Building the good-enough, big-enough reasons for the new skill together as a team helps ensure your team feel it’s their choice, rather than having the change imposed upon them.

People do change. However, people resist change being inflicted on them.

Work the 10 steps together.


“Isn’t it a case of just getting started with new skill acquisition rather than making a big thing out of it?”

Yes and no!

Like Kaufman says: “It doesn’t take much practice to go from ‘very slow and grossly incompetent’ to ‘reasonably fast and noticeably competent.” – Josh Kaufman

But for skill acquisition to happen quickly, it pays to follow a proven system for rapid skill acquisition.

Yes, just get started.

But get started using the 10-point checklist that has been proven to work quickly, rather than struggling needlessly.

Your 'Rapid Skill Acquisition' checklist:


Real desire is the first step...


One and only one...      



Set SMART goals...


Deconstruct your skill 

into subskills...


Have your tools readily available...


Remove the handbrakes...


Commit diary time...


Fast feedback helps fast

skill acquisition...


Respect the clock...


Quantity trumps quality!

Are you ready to give it a try?

See how this 10-step checklist is applied to learning the ukulele in the downloadable tools and resources.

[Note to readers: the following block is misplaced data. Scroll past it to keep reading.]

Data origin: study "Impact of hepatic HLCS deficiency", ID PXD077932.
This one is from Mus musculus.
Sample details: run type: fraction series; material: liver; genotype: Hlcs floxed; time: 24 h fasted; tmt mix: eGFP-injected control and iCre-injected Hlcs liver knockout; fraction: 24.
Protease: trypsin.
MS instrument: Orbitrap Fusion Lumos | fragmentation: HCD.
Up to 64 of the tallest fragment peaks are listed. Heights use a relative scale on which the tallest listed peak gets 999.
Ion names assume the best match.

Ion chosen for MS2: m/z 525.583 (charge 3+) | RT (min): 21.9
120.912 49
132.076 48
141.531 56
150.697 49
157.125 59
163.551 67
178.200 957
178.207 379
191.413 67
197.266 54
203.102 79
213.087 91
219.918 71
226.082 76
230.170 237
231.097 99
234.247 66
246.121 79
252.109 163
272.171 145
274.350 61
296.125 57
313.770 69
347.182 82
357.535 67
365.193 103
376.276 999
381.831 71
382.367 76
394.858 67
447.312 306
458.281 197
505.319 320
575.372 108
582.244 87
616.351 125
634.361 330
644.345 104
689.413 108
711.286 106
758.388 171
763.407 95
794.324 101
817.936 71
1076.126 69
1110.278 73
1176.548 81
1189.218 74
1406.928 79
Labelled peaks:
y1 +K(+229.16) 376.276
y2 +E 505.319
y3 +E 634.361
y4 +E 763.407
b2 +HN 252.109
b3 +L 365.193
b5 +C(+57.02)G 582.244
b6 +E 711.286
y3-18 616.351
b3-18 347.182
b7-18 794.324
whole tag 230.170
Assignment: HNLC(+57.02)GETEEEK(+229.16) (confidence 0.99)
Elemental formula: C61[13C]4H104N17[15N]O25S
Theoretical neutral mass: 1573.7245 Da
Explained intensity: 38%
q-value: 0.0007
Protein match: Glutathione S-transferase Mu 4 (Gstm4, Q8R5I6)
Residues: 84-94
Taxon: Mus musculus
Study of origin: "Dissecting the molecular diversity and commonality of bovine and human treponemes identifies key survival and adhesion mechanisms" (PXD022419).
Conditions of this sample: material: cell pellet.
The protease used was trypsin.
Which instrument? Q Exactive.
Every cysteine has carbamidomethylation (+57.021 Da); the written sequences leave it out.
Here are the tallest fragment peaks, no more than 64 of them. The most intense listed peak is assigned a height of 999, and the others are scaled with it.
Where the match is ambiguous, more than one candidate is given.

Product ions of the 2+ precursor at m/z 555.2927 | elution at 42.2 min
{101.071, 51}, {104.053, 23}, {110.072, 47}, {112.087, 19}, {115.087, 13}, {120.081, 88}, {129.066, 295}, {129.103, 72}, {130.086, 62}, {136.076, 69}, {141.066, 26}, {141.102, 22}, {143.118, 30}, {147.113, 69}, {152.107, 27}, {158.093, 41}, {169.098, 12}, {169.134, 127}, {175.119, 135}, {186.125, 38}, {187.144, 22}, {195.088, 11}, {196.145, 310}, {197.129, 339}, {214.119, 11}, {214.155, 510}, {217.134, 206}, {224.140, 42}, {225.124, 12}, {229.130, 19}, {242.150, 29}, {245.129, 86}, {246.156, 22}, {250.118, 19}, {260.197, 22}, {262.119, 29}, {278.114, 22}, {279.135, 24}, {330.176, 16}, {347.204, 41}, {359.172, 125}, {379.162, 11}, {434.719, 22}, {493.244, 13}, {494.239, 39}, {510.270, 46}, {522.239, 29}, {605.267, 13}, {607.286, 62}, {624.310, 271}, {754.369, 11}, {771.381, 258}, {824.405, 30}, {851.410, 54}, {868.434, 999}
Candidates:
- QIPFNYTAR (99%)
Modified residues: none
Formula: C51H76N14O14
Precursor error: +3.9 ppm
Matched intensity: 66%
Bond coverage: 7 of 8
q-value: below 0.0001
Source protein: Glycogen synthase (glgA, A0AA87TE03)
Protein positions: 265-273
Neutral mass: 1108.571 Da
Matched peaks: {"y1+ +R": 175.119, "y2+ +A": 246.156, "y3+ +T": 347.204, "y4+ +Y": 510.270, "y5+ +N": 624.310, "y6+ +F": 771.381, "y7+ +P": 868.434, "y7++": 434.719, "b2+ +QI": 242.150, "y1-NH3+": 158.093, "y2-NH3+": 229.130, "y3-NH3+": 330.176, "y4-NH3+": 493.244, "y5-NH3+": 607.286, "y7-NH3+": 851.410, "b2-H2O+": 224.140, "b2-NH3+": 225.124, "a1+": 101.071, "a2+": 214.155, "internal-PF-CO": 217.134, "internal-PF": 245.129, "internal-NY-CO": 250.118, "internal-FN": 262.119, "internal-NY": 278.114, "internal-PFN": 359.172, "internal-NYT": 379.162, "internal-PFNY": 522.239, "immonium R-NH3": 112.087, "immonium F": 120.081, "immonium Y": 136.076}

Want to know more?

Good people and good systems, working together, can achieve remarkable results. Josh Kaufman is a bestselling author who brilliantly unpacks a system for rapid skill acquisition which you and your team can easily put to work.

Like Seth Godin says: “Lots of books promise to change your life. This one actually will.”

In The First 20 Hours, Josh Kaufman offers a systematic approach to rapid skill acquisition. His method shows you how to develop skills by removing the common barriers to learning, as well as how to make the most of practice. 

Josh field tests his proof and shows that by completing just 20 hours of focused, deliberate practice you'll go from knowing absolutely nothing to performing well.

The first 20 hours - How to learn anything fast

Josh Kaufman


Use these tools and resources to enhance and build new skills within your team and build a better business.


This report is shared by

Mike Turner
Mike Turner, Managing Director